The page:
Sarah is a Marketing Manager at Clearsale and has been with the company since 2012. During that time, she has developed deep knowledge about fraud prevention. She brings extensive expertise in planning, marketing, go-to-market strategy and sales experience, thanks to a background that spans financial planning, controlling and analysis. She previously spent 5 years with Proctor & Gamble, and she holds bachelor and master degrees in Business with great distinction from a top Brazilian business school.
Running a business is expensive, and e-commerce merchants in particular need to watch their bottom line. Too often, fraud management solutions are viewed as an unnecessary expense. After all, merchants are confident they know what fraud looks like and how to stop it.
But the numbers tell a different story:
- CNP fraud losses among U.S. retailers are expected to surpass $7 billion by 2020.
- It’s estimated that 1 of 100 transactions result in chargebacks — and 86% of these chargebacks are fraudulent.
- Merchants could lose $71 billion to card-not-present fraud over the next five years.
- Every $1 of mobile fraud costs retailers $3.34 — the highest LexisNexis Fraud Multiplier cost of any payment channel.
To keep up with evolving fraud tactics, online retailers must have the solutions in place to spot and prevent fraud before it impacts their sales and profits. Fraudsters never pass up an opportunity to commit fraud, so merchants should never miss an opportunity to proactively defend themselves and their customers against online threats.
Why Online Fraud Is Increasing
Fraudsters are clever, there’s no doubt about it. And with the increasing availability of stolen consumer data, they’re increasingly brazen in their attempts to breach typical e-commerce security solutions.
Several recent cases of online credit card fraud underscore just how hard these innovative thieves are to catch:
- Redirecting FedEx shipments. In a new fraud pattern, thieves intercept transactions by calling a shipping company, posing as a merchant and requesting a change in the delivery address of a package. Once the package is sent to the new address (usually a freight forwarder), it’s never seen from again. The result is an expensive chargeback for the merchant when the legitimate customer calls to report that the package never arrived.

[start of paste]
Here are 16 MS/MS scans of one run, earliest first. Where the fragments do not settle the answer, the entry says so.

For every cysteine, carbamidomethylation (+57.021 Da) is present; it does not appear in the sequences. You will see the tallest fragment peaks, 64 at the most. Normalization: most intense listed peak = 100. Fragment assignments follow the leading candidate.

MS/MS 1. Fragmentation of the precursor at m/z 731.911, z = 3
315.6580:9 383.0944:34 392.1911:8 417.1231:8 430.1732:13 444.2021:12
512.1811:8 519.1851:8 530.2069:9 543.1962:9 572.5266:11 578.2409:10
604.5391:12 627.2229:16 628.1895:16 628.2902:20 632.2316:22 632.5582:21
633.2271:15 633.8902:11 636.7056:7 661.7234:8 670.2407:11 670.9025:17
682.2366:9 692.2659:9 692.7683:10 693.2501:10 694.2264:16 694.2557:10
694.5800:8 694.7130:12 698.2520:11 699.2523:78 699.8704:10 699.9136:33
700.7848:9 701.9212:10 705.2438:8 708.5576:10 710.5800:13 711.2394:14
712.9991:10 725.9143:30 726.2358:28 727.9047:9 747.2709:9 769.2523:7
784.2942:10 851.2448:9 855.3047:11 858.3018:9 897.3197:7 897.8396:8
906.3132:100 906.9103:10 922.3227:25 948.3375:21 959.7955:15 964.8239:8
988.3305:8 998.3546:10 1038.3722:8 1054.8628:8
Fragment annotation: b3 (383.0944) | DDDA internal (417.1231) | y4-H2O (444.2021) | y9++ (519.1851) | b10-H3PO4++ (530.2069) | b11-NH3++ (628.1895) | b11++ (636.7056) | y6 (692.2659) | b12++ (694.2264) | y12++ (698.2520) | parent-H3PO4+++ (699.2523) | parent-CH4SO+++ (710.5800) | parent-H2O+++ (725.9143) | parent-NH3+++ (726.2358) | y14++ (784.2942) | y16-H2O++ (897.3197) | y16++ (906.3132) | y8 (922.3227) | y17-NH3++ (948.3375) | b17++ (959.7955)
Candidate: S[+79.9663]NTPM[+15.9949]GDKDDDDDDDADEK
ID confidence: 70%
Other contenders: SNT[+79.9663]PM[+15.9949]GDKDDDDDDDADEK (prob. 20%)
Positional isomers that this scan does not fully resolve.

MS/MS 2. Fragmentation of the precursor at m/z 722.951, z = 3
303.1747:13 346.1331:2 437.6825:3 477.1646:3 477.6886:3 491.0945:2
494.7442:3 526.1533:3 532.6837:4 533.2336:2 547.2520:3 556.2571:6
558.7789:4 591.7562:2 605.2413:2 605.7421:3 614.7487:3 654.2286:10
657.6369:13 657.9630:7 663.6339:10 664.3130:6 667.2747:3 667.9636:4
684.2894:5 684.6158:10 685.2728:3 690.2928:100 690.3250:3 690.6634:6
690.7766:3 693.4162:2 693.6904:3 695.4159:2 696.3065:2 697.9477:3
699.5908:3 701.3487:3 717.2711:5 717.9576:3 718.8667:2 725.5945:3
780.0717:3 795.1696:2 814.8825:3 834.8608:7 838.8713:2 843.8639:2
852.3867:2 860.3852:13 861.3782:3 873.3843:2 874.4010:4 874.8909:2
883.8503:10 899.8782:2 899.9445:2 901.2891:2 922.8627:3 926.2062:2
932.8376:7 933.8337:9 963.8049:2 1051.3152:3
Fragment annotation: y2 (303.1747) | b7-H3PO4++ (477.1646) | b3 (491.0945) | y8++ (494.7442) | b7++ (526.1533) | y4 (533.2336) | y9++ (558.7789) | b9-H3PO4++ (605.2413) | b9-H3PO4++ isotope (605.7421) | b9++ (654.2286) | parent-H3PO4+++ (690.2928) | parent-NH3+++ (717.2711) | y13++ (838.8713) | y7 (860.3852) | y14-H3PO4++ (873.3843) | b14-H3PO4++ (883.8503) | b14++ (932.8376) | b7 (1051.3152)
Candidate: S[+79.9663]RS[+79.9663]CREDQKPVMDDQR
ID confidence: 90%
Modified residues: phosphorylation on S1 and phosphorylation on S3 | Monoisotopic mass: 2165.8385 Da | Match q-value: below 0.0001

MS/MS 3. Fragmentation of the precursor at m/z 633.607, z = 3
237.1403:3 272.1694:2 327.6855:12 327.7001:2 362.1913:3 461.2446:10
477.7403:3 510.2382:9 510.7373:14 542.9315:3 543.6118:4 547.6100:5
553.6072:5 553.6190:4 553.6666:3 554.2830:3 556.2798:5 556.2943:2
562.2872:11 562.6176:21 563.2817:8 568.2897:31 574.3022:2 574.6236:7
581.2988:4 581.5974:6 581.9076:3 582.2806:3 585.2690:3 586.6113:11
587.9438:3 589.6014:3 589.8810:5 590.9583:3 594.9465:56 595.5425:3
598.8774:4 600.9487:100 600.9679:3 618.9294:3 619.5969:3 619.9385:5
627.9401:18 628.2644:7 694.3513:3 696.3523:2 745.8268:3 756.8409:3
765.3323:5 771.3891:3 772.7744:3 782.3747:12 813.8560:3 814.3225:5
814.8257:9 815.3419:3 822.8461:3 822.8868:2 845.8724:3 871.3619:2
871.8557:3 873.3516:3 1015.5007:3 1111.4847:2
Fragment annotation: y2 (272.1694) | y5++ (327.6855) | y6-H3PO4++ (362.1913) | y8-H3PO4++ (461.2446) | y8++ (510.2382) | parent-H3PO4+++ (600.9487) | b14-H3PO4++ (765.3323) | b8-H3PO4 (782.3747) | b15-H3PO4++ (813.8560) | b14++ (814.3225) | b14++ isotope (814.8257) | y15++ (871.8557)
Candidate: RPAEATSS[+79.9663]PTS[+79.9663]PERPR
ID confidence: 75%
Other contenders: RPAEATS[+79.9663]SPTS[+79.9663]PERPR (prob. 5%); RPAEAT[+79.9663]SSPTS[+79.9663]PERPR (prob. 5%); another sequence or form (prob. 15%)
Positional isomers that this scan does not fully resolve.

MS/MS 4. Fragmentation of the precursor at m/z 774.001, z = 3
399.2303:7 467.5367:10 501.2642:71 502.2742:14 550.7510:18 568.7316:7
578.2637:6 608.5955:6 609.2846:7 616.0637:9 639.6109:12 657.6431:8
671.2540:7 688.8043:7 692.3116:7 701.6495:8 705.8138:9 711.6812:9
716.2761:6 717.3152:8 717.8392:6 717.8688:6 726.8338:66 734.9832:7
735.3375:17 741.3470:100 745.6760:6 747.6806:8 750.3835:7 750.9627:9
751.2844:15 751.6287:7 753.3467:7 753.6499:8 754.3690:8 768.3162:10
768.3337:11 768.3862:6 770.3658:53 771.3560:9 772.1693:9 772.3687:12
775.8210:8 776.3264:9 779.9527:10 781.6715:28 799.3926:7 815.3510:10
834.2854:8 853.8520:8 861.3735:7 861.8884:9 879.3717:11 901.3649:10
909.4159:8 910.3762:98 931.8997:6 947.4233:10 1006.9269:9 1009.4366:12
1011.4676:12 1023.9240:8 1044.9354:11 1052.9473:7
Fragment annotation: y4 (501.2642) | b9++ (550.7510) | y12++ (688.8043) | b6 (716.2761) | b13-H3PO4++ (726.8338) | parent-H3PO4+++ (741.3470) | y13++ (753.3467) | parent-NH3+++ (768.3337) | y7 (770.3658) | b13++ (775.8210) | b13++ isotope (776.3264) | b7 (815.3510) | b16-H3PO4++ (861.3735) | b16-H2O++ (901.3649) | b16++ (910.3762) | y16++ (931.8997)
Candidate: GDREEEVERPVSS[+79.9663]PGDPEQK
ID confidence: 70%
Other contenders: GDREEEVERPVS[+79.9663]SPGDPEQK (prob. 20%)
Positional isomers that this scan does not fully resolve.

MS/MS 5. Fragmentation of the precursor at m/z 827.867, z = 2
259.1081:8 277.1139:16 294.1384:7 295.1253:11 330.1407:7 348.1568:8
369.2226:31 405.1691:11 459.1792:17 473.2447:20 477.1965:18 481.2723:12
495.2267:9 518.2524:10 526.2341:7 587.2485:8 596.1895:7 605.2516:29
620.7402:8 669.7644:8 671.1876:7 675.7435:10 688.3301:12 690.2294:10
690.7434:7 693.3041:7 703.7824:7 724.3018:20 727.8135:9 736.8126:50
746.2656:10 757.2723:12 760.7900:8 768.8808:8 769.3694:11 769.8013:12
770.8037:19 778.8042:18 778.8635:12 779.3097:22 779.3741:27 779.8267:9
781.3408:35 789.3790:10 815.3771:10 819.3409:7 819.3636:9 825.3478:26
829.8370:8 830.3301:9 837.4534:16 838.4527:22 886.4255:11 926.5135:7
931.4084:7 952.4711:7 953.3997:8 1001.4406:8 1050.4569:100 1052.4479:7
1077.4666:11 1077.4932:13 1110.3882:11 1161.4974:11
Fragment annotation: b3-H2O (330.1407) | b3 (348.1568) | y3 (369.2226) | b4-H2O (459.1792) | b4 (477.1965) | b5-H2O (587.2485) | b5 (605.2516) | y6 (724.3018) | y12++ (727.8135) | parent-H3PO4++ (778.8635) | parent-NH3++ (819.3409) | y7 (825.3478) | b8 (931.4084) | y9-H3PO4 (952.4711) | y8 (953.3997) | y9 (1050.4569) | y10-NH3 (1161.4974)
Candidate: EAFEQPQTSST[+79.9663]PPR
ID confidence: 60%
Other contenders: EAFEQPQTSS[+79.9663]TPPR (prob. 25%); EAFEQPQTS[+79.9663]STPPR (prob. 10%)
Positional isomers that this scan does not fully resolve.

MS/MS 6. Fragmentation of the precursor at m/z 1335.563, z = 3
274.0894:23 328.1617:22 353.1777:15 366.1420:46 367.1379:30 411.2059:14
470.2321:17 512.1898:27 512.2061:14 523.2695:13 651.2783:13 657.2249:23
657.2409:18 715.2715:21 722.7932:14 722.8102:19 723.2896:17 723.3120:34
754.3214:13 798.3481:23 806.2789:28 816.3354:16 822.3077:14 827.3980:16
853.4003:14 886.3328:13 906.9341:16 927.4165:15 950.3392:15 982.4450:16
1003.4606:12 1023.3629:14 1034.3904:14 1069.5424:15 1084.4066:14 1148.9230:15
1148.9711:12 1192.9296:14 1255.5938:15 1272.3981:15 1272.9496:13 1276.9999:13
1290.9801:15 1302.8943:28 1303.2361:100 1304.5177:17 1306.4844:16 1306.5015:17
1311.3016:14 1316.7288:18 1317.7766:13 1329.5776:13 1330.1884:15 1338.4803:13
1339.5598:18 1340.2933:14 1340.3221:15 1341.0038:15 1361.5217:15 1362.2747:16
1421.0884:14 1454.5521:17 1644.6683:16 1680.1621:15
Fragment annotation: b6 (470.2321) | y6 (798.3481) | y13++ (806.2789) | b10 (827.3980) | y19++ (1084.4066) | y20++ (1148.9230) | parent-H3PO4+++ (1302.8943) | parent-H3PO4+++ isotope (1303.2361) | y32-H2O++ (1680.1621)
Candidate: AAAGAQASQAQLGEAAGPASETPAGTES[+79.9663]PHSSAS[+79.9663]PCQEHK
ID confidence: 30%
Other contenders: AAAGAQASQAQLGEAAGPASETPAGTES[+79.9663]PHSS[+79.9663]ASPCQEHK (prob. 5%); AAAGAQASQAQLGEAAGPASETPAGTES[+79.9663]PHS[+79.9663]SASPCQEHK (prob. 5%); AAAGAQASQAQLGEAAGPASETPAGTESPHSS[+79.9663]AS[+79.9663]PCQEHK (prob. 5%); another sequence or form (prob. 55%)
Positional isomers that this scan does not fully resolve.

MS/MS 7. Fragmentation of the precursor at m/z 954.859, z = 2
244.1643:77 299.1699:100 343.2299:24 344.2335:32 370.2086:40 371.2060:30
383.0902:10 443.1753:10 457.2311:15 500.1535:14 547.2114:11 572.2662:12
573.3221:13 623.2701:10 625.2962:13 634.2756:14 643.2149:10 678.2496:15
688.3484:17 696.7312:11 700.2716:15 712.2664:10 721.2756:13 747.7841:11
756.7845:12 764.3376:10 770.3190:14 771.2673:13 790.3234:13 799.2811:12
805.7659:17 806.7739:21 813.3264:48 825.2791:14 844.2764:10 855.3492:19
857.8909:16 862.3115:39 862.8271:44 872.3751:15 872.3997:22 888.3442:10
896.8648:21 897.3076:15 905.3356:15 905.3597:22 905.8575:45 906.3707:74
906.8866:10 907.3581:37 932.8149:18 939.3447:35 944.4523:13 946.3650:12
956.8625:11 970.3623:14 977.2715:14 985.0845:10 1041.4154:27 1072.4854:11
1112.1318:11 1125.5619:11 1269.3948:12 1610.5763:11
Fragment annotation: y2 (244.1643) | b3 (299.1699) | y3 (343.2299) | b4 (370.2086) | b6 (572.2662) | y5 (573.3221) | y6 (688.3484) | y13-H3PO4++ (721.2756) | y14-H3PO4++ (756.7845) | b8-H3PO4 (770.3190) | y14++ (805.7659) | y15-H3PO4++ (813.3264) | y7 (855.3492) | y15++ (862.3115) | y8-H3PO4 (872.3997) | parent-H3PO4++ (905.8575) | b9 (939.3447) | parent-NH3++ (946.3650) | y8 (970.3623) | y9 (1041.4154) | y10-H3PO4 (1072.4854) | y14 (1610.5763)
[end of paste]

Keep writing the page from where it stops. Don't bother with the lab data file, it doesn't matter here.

- Using malware-controlled botnets. Cybercriminals are quite fond these days of launching botnets to harvest sensitive banking and financial data from the users of infected devices. They then use the data to quickly make fraudulent purchases from multiple retailers.
- Placing “click and collect” In the latest display of instant gratification, customers place an order online and then drive to a brick-and-mortar store, where their order is waiting for them. However, these merchants often don’t require the customer to present the credit card used for the transaction — or even an ID — to get their goods. Fraudsters take advantage of this lapse in security, using stolen data to purchase high-value goods online and safely picking up their goods in the store.
- Exploiting the weaknesses of alternative payment options. Some experts peg the fraud rate on non-traditional payment methods like Apple Pay to be as high as $6 per $100 of transactions — all because fraudsters can easily add stolen credit card numbers to Apple Pay accounts and credit card-issuing banks aren’t properly provisioning cards.
How Merchants Can Protect Themselves From Clever Fraudsters
Luckily, increased fraud exposure doesn’t have to translate to increased financial losses. Although no fraud protection strategy ever protects a business completely from savvy fraudsters, proactively implementing the right solution helps dramatically.
But online merchants can’t become complacent. Implementing one solution often simply causes fraudsters to probe for weaknesses in other areas. Fighting fraud is a 24/7/365 business.
This means merchants can no longer rely on traditional fraud prevention methods, like matching names and addresses, using AVS controls, and requiring card security codes. If merchants don’t look beyond the superficial details for the broader patterns at play, they’ll miss key patterns and risk approving fraudulent transactions.
Instead, a smarter approach is to implement a comprehensive fraud management strategy that includes such proactive measures as:
- Looking at the IP addresses of orders to ensure they’re different
- Checking the device IDs of orders, which are even stronger identifiers than IP addresses
- Employing advanced solutions, such as IP geolocation, real-time transaction-tracking tools and customer profile databases
- Requiring challenge questions that are known only to the legitimate cardholder
- Establishing biometric identifiers, such as fingerprint scans or facial recognition, to verify a customer’s identity
- Sending one-time passwords to a customer’s mobile phone to authenticate transactions
A managed services solution is perfect for this detail-oriented approach. It not only stops fraudulent transactions before they’re processed, it also saves retailers from tens of thousands of dollars in losses and builds customer trust.
With a managed services solution, e-commerce merchants effectively hire a team of experts who work around the clock, using precision screening techniques to review questionable transactions in lieu of automated denials. This sophisticated approach ensures merchants can approve more legitimate sales and retain more customers over the long term, while still protecting themselves from fraud.
Fraudsters are always looking for an easy target, and e-commerce is their bullseye. Don’t let your online business be the next victim.
For more insight into the advantages of managed services, download our new eBook, “Is a Fraud Managed Services Solution Right for Your Business?”